Everyone Helps! - DuPage Children's Museum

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Everyone Helps!

September 8, 2016

Our annual maintenance period (AMP) for refreshing exhibits is currently underway. Staff and volunteers are working diligently to clean, paint and (sometimes) refurbish every area, including exhibits and behind the scenes. This is no small task! We are doing more than checking our seat cushions for coins!

We remove almost every exhibit from its comfortable space and embark on a deep cleaning of the ENTIRE Museum! Each block in Math Connections is scrubbed. Walls are painted, the smallest spaces are dusted and sanitized, and the books are even wiped down — one by one.

And EVERYONE is included in the effort! Play facilitators; visitor services, maintenance, and IT staff, administrators; office staff; and volunteers alike: all join in on the endeavor. This kind of work definitely takes a group effort! Enjoy some of our snapshots from a week of cleaning and…yes, FUN!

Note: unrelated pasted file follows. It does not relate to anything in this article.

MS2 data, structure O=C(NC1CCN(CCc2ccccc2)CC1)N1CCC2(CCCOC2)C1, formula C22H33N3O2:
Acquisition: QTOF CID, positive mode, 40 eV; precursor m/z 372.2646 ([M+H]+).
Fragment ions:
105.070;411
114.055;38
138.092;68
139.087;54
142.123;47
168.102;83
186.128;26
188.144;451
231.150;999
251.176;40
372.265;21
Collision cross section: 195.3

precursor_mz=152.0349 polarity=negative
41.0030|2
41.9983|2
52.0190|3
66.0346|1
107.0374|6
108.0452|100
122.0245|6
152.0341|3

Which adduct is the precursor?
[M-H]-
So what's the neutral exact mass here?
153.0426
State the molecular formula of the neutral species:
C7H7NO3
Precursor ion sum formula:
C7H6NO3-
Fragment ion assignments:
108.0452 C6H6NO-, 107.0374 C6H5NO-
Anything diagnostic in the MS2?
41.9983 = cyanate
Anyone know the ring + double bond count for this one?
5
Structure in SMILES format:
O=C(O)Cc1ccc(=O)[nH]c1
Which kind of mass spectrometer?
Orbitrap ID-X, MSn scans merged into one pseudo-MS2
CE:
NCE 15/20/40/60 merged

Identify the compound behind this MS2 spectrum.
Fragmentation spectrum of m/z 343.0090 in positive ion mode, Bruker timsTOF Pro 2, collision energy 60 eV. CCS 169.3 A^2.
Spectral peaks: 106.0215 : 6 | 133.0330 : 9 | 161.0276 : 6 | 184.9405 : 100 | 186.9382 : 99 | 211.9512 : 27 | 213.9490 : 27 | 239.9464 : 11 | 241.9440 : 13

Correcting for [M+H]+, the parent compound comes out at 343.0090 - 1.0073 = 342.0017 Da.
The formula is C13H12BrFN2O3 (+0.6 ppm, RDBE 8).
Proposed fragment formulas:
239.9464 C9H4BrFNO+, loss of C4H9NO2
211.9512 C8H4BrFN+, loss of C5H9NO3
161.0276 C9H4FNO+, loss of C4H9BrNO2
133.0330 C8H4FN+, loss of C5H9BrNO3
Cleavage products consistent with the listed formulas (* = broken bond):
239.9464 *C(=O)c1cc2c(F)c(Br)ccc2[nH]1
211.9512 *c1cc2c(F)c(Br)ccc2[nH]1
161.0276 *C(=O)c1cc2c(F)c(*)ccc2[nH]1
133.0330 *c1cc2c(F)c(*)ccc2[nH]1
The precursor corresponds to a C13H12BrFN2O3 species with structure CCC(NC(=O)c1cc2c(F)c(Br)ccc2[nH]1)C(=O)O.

Letting young children wield a mop or perform such tasks as help wash windows, tends to fill them with a sense of pride and accomplishment. Inevitably, there will be some clean-up task they are more interested in than others. Here are some things you can try at home to get your little ones involved in “the clean-up” process…

  • Start Young. If your child is walking, then she/he is old enough to start learning to put the toys away when playtime is over. Talk your child through it. “Can you put that book on this shelf?” Demonstrate how it’s done as well. Toddlers love to help and often feel such pride in their accomplishments. If you make cleaning and picking up an expectation within the family, kids catch on quickly and accept that they are an important part of making the household run smoothly and neatly.
  • Have Realistic Expectations. Finding tasks that are within their capability is important. For 2- and 3-year-olds this might mean putting toys back where they belong or wiping off the table. Create a toddler-size mop by taking the middle sections out of a Swiffer!
  • Be Specific. Just saying, “Clean up” is an overwhelming statement, but “Put all of the cars in the blue car box,” is easily understood.
  • Explain why cleaning is necessary. Otherwise, your child will look at cleaning up as putting away the fun.
  • Make it a habit. Fight the temptation to do it yourself. Teach your child to clean up after she/he is done with the task.